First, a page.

Prior to analysing the relationship between business and sustainability, I accepted that, because corporations are so ingrained in societal organisation, it would be much more progressive to help reform their internal operations, rather than question their very existence. However, this view has been inverted by the plethora of literature available which debunks the theoretical insights behind corporate sustainability strategies.
A key argument is provided by Banerjee, who states corporations employ sustainability strategies primarily in response to public interest. They value the expansion of stakeholder demands as a growth opportunity, which in turn fuels their two primary goals: power expansion and profit maximisation. Strategies such as creating shared value (CSV), which aims to blur the boundaries between for-profit and not-for-profit organisations, are inherently flawed, as they ignore “the tensions between social and economic goals” . This is illustrated by Uber, a corporation which is built on an insecure and poorly paid workforce, yet boasts about its employment diversity by using social justice language to legitimise its exploitative operations.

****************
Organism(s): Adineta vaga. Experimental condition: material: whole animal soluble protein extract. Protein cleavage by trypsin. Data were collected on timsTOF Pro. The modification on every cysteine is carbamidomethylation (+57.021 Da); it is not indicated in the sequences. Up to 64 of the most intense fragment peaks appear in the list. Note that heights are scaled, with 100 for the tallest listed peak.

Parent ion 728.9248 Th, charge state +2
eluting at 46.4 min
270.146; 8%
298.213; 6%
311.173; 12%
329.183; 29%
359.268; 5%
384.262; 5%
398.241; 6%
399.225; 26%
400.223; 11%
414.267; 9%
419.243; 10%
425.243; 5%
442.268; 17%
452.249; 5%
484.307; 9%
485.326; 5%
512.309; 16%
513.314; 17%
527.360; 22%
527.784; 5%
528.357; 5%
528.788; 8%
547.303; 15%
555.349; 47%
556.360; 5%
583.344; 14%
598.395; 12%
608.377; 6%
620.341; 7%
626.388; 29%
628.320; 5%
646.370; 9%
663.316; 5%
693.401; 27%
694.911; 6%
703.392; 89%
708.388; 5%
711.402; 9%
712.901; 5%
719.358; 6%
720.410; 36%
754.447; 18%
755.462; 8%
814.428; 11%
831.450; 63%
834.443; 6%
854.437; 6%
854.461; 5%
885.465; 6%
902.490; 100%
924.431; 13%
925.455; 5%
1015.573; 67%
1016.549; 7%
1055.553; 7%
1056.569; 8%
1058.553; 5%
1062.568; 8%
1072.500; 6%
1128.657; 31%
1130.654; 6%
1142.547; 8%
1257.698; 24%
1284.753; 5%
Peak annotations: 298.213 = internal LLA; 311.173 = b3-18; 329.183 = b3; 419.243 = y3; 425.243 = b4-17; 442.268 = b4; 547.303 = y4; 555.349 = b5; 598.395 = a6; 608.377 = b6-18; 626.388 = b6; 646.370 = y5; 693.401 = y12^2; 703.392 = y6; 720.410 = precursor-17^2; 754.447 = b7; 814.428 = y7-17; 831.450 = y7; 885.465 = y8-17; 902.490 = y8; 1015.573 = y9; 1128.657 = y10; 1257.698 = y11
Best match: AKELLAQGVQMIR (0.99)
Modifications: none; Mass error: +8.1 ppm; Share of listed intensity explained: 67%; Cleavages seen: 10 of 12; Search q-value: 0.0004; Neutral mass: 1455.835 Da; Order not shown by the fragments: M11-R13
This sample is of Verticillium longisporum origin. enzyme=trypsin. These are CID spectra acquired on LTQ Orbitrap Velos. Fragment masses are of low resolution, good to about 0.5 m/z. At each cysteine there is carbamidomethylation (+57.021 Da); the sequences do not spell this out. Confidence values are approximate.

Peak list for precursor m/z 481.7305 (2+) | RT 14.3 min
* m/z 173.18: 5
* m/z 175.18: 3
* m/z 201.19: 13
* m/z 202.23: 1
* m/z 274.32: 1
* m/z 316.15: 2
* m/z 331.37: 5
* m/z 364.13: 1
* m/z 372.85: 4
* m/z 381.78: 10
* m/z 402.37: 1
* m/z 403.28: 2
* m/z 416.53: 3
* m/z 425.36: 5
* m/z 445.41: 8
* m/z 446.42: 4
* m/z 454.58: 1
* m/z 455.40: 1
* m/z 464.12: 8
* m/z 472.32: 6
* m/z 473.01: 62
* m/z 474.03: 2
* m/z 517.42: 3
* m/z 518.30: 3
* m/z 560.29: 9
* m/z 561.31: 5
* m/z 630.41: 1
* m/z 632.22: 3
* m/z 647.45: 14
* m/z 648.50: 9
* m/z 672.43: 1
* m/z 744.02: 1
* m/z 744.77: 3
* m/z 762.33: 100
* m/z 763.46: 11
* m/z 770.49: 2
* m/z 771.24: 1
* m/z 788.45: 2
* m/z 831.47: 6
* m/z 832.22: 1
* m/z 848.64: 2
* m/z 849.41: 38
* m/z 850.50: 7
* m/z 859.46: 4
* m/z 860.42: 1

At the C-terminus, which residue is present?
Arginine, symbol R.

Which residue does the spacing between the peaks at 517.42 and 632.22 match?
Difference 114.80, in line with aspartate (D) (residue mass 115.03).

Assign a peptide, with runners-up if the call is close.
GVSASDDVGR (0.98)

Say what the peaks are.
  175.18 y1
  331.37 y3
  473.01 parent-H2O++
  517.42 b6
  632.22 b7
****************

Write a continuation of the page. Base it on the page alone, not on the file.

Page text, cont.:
Working to sustainably progress existing business models, as advocated in the online discussions, embeds a form of enlightened capitalism, whereby corporations are employing specialists to legitimise the very operations which create the social and ecological ills that strategies such as CSV are in place to combat. Moreover, it works to silence activists who demand real systemic change. Thus, instead of preserving corporate models, analysis has made it evident that society must transition to sustainable SMEs.